Musée d’Orsay : a real must-see (2 videos below, on this page)
Not only a great museum, but a great building too. The building itself is worth a visit.
The Musée d’Orsay is located on the left bank of the river Seine, in the 7th arrondissement (= district) of Paris.
It shows the arts of the period from 1848 to 1914 (it picks up where the Louvre ends) : paintings, sculptures, furniture and photography. It’s the world’s largest collection of impressionist and post-impressionist art work from the period 1848 – 1904
The collections :
The museum exhibits impressionist and post impressionist collections and let a lot of space to the earlier Realists. Also temporary exhibitions
The impressionist and post impressionist paintings include works by Edgar Degas, Edouard Manet, Auguste Renoir, Claude Monet, Alfred Sisley, Berthe Morisot, Paul Cézanne, Paul Gauguin, Georges Seurat, Vincent Van Gogh….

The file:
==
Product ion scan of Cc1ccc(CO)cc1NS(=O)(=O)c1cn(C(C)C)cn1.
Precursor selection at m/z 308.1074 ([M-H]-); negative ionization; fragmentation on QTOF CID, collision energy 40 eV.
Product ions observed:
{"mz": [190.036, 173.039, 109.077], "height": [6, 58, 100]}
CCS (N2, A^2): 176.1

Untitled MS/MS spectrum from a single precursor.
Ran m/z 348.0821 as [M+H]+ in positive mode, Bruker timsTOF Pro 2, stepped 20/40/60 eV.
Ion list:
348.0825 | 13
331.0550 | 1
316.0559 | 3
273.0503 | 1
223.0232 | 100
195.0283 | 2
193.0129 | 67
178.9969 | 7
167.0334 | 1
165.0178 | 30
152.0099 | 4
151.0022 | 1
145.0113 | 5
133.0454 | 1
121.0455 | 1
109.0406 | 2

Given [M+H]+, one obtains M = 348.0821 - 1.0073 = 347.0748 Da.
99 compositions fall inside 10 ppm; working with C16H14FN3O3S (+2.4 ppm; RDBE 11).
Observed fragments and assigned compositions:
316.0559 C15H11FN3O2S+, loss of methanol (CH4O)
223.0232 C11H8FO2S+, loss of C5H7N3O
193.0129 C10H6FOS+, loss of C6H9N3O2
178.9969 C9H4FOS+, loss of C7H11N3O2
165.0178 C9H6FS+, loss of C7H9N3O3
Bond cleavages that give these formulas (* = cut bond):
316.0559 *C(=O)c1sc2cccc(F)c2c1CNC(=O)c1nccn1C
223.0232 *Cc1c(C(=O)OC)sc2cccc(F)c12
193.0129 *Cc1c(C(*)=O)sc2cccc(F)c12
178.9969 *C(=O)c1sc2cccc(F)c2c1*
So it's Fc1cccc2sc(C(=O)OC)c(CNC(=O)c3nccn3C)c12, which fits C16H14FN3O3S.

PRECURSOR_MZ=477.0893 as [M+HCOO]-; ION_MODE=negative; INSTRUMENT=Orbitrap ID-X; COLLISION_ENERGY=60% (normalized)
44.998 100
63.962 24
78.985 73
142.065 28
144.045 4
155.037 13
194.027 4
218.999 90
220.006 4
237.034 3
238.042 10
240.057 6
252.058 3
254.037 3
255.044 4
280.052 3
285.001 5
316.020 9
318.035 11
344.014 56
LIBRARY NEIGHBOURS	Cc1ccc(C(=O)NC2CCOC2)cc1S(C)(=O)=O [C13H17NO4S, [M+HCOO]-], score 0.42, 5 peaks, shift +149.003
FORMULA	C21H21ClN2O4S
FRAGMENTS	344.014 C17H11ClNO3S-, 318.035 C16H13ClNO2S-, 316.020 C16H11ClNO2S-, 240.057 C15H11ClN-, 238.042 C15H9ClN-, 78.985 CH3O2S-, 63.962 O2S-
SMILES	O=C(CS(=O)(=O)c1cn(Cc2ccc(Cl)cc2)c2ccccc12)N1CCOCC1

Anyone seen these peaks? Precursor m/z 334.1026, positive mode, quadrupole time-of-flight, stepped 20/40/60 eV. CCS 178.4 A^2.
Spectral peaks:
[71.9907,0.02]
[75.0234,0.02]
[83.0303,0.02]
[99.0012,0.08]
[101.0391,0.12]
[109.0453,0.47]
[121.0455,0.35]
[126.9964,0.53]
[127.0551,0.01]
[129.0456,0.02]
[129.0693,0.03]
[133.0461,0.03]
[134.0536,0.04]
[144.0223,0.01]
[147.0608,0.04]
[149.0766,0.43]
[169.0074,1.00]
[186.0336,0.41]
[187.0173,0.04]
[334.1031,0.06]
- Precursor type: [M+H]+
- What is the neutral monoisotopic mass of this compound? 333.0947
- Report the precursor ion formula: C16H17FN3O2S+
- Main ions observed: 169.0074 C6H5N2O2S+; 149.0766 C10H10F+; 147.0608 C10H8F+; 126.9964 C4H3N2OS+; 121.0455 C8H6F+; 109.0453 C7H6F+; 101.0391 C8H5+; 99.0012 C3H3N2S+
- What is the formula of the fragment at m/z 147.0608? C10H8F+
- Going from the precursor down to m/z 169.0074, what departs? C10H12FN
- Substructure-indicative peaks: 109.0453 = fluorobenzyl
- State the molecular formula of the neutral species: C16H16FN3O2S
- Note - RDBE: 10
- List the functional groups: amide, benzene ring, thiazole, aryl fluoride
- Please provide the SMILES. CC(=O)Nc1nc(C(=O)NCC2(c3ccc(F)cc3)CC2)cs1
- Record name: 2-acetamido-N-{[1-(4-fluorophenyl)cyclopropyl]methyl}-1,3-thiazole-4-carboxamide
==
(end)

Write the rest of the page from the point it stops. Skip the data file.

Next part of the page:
The French impressionists : the great revolution of the 19th century, began in Paris in the 1860s. The artists started to break with the academic values of the past.
The Impressionist movement has no founder though Manet and Courbet inspired many of the younger artists. However, one says that the name “Impressionism” comes from a painting by Claude Monet : “Impression” (= “Sunrise »), a view from Le Havre in the mist from 1872.
The impressionist artists aimed to capture the impression of what the eye sees at a given moment. Their favourite subjects were : landscapes, and scenes from the urban life.
The leading neo-Impressionist was Georges Seurat.
It took later generations to fully appreciate the work of the Impressionists. In 1863, Manet’s “Le déjeuner sur l’herbe” was rejected by the officiel salon of that year. Cezanne was rejected all his life. Degas sold only one painting to a museum an dSisley died unknown. Only Renoir and Monet were ever acclaimed in their lifetimes.
- Ground floor : all paintings prior to 1870 : Degas before 1870, first Monet’s paintings, Toulouse, Lautrec, Cezanne, Manet, Courbet…